Now thus far you may be piqued at my attempts to elucidate a conspiracy of facts which, to my mind point to not a little evidence that all of these things are in fact the orchestration of an extraordinary, dare I say supernatural mind. But here it gets even more interesting. Given that McInnes is just an ordinary if somewhat brilliant mathematician not having any particular interest or view on metaphysics, or perhaps being even unabashedly secular in his thinking, the following observation of his becomes even more astonishing.

So far we’ve been discussing the completely abstract. We’ve climbed up a path of increasingly theoretical constructions built one atop the other to reach a point of potentially perilous irrelevance. Now it’s time to step into the concrete world. Our universe can be thought of as a space with some structure - the laws of physics. We can ask what functions or transforms of space and time will preserve certain structures (like, say, Maxwell’s equations). This leads us to a group of transformations of space-time that preserve desired properties - as I said, groups, once you know to look for them, crop up everywhere. Now something intriguing happens: the internal structures of the group correspond in a natural way with physical conservation laws, such as the law of conservation of energy, or the law of conservation of momentum. Things get really interesting, however, when we realise that, given the group, each irreducible representation of the group very naturally corresponds to a different fundamental particle, with force-carrying and non-force-carrying particles neatly delineated from one another according to the degree of the irreducible representation!

Now I do not lay claim to completely understand what he’s talking about here but you will no-doubt get the gist of it. Especially from what follows:

All of a sudden what had seemed like a little axiomatic game that mathematicians were off playing by themselves is having very real impacts on the world in which we live. All of a sudden we’ve come crashing back down into relevance. Which brings us to the start of the truly hard questions: why does it work?!

I like to compare his expression here with that of a person doodling with pen on paper. All sorts of lines, shapes and concepts are produced, which although interesting, were thought to bear no relation at all to reality other than the paper and ink they are created on. Suddenly and inexplicably (at least in the naturalistic world-view) someone has made the connection realizing that his or her creations are in fact a reinterpretation of the real world. That is what mathematics  is all about.

Mathematics works. That much is obvious to anybody - mathematics is essentially the language of much of science, and is seemingly unendingly applicable to the real world. The problem is that it is not at all obvious why this should actually be the case. Philosophers have struggled with this question since Pythagoras, all to no avail. It is entirely all too common for mathematicians to embark on a purely theoretical exploration of the truly abstract and abstruse as a mental game, only to have, decades or centuries later, their work prove stunningly applicable to some very real world problem. The mathematics that laid the foundations for General Relativity began with mathematicians wondering, purely hypothetically, what would happen if they ignored Euclid’s fifth postulate; much of the work of G.H. Hardy, who famously claimed no discovery of his would ever make a practical difference in the world, has found considerable application in cryptology. To explain its effectiveness it seems we need first to explain what mathematics actually is.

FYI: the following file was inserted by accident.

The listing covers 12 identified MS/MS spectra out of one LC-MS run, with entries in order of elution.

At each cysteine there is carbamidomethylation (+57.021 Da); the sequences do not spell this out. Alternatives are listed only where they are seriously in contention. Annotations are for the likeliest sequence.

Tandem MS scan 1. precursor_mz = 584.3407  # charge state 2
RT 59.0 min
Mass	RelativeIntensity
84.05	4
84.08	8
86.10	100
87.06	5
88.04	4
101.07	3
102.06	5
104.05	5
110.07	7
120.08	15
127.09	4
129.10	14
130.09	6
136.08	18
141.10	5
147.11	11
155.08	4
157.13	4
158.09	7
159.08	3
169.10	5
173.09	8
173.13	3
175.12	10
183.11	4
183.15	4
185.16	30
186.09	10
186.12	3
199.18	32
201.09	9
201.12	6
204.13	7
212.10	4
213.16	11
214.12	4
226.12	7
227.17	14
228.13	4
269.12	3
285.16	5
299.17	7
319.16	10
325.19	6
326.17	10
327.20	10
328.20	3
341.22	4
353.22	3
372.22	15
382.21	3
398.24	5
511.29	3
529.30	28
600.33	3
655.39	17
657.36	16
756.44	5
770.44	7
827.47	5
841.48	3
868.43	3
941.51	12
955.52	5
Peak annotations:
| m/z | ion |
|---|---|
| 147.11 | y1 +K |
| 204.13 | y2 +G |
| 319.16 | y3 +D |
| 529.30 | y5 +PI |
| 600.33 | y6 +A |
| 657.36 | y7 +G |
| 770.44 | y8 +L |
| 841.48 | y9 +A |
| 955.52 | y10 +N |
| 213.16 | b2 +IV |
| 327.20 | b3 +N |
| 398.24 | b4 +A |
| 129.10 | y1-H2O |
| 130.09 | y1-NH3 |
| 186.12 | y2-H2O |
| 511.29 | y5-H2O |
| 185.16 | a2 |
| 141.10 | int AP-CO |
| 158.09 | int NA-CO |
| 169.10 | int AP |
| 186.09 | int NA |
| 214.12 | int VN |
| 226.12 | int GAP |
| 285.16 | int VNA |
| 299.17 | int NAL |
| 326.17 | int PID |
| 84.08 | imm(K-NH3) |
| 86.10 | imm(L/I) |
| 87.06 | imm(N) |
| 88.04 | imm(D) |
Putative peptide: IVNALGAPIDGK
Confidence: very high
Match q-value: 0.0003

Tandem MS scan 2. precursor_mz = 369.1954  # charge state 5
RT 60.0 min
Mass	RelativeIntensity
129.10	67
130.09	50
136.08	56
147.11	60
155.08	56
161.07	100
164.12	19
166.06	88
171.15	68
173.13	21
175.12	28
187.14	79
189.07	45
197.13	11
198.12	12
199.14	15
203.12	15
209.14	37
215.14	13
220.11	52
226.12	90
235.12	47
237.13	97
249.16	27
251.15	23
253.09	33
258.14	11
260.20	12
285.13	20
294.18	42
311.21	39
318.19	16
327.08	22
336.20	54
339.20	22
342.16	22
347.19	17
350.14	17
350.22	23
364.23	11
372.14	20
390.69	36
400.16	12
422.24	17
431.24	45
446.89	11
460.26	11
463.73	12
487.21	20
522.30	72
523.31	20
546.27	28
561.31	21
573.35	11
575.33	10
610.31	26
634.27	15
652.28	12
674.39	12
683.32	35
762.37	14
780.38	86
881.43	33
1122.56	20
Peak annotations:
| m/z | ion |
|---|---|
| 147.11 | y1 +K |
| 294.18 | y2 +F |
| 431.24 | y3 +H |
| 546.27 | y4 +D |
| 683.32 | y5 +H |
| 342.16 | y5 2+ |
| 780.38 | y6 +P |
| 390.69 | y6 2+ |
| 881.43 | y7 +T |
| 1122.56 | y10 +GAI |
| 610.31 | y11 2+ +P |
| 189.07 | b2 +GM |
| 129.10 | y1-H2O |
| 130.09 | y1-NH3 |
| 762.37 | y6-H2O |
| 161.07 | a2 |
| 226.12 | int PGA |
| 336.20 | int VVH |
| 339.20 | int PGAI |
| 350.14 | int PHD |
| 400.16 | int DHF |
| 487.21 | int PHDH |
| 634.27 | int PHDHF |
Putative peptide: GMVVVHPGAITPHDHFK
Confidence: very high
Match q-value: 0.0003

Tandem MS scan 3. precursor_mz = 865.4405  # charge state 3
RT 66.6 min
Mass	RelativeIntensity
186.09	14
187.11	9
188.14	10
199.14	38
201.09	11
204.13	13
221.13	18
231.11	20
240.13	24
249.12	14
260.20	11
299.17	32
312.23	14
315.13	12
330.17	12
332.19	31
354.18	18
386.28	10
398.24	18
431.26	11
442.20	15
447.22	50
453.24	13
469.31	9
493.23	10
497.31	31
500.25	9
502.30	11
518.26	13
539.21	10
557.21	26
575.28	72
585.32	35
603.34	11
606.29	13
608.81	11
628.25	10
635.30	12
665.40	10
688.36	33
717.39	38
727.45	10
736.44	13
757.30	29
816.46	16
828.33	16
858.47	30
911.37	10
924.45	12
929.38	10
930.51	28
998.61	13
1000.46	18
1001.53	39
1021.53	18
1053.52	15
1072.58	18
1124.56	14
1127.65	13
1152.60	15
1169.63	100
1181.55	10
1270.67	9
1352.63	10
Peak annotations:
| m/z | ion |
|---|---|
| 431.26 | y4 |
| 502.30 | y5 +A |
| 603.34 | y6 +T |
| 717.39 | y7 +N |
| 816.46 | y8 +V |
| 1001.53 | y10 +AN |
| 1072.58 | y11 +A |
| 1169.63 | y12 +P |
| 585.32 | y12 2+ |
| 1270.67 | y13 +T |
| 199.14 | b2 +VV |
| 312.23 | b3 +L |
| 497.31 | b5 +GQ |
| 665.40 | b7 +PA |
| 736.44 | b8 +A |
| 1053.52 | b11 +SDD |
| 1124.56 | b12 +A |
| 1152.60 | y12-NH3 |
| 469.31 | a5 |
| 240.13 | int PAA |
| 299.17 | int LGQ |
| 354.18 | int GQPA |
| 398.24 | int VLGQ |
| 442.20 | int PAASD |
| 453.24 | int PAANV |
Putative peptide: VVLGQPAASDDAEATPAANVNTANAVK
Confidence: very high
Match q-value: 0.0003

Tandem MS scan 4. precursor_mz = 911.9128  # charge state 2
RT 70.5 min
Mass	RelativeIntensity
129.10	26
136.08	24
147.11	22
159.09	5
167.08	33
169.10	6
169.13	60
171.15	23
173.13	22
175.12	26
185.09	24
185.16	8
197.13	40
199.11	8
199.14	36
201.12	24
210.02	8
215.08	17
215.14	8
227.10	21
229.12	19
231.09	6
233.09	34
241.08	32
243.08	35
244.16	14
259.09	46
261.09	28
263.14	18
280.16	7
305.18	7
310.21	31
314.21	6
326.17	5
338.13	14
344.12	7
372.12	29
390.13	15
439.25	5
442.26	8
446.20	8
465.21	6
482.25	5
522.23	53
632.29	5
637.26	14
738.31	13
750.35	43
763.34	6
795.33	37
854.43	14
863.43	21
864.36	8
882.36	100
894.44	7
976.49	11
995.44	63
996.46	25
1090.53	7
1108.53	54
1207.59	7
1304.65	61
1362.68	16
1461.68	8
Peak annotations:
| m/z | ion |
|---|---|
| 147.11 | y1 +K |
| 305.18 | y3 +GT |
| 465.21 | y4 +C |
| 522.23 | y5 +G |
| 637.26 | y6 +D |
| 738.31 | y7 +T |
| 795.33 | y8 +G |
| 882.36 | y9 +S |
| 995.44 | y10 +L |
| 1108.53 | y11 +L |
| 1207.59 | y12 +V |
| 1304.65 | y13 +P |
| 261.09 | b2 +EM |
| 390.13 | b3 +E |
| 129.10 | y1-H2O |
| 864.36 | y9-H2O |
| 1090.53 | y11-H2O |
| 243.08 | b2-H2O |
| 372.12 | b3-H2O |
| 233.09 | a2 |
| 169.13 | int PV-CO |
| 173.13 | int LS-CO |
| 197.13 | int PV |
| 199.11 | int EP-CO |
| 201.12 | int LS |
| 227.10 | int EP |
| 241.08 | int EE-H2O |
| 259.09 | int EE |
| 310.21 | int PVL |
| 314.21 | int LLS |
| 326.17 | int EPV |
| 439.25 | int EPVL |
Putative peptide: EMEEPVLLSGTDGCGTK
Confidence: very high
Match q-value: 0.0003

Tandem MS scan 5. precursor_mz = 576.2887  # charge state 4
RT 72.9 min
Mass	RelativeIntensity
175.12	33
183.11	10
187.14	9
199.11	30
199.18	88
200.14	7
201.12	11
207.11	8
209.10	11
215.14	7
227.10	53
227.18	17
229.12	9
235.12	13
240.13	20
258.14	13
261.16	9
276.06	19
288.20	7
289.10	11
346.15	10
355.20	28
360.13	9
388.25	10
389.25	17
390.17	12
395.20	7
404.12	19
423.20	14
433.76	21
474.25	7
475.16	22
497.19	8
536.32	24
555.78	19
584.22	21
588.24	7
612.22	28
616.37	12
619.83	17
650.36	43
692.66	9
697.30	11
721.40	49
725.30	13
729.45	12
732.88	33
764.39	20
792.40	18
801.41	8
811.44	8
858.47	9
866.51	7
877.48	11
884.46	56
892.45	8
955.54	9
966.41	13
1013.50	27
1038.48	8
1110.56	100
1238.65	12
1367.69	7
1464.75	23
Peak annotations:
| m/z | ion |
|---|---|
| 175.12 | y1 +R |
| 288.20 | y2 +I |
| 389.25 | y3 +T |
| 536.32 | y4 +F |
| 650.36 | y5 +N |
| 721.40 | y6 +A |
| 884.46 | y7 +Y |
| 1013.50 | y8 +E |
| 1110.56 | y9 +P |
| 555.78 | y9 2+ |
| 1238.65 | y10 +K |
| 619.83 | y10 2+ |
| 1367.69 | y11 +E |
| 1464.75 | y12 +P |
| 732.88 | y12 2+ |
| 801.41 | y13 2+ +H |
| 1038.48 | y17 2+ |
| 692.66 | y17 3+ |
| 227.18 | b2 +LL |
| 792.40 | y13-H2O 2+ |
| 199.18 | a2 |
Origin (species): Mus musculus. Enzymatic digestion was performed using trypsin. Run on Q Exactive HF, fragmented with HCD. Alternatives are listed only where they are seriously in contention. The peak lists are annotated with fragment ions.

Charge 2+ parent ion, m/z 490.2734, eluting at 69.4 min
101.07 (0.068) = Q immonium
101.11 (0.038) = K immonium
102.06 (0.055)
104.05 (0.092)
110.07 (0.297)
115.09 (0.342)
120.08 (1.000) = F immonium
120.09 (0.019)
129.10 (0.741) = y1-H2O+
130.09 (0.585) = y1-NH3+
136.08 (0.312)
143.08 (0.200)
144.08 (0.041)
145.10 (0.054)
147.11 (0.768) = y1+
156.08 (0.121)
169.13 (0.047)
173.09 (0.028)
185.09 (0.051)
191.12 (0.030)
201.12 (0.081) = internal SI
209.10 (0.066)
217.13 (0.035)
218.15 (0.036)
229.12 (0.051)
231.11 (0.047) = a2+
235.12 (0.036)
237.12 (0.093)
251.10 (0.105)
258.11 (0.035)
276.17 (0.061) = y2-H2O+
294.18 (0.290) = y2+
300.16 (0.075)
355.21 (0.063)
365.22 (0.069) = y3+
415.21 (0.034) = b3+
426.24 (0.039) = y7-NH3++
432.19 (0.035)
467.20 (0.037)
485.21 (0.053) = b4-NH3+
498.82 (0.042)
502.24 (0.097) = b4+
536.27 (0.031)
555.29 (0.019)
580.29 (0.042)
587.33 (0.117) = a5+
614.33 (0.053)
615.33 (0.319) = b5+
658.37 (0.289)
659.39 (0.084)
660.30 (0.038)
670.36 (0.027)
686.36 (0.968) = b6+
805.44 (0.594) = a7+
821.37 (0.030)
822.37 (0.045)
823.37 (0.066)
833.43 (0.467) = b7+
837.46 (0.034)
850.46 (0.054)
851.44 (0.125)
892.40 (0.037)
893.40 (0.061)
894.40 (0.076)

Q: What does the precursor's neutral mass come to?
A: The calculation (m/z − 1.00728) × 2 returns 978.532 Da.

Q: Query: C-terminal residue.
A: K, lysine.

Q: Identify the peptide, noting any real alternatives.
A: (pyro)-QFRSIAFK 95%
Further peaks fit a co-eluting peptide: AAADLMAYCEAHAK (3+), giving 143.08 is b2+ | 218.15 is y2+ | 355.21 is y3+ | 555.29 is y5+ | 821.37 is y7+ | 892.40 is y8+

So why does it work? If your worldview precludes the existence of anything greater than the human mind then it would seem your explanation would inevitably fall short!

If mathematics is simply the abstraction of our intuitions about the physical world, then why is it so universal? Surely each mathematician would then develop a personal mathematics from their own intuitions and claims of mathematical objectivity would become muddied. Equally one can ask why it is that a rejection of intuition on purely logical grounds, such as the rejection of Euclid’s fifth postulate, should lead to mathematics that is surprisingly more applicable rather than less.

The same problem has been touched on in the issue of the universal human apreciation of beauty, and also exists in the universality of moral order. As McInnes so rightly points out if it was merely an arbitrary human construct why should a Japanese mathematician find just the same applicable way of doing math as someone from Lithuania? And again why should it then "lead to mathematics that is surprisingly more applicable rather than less" ? These "coincidences stretch the credibility of the naturalistic mindset to breaking point- who then has more "faith" ?

The following comes from Wikipedia articles:
Eugene Paul "E. P." Wigner, November 17, 1902 – January 1, 1995), was a Hungarian American theoretical physicist and mathematician.

He received a share of the Nobel Prize in Physics in 1963 "for his contributions to the theory of the atomic nucleus and the elementary particles, particularly through the discovery and application of fundamental symmetry principles". Wigner is important for having laid the foundation for the theory of symmetries in quantum mechanics as well as for his research into the structure of the atomic nucleus.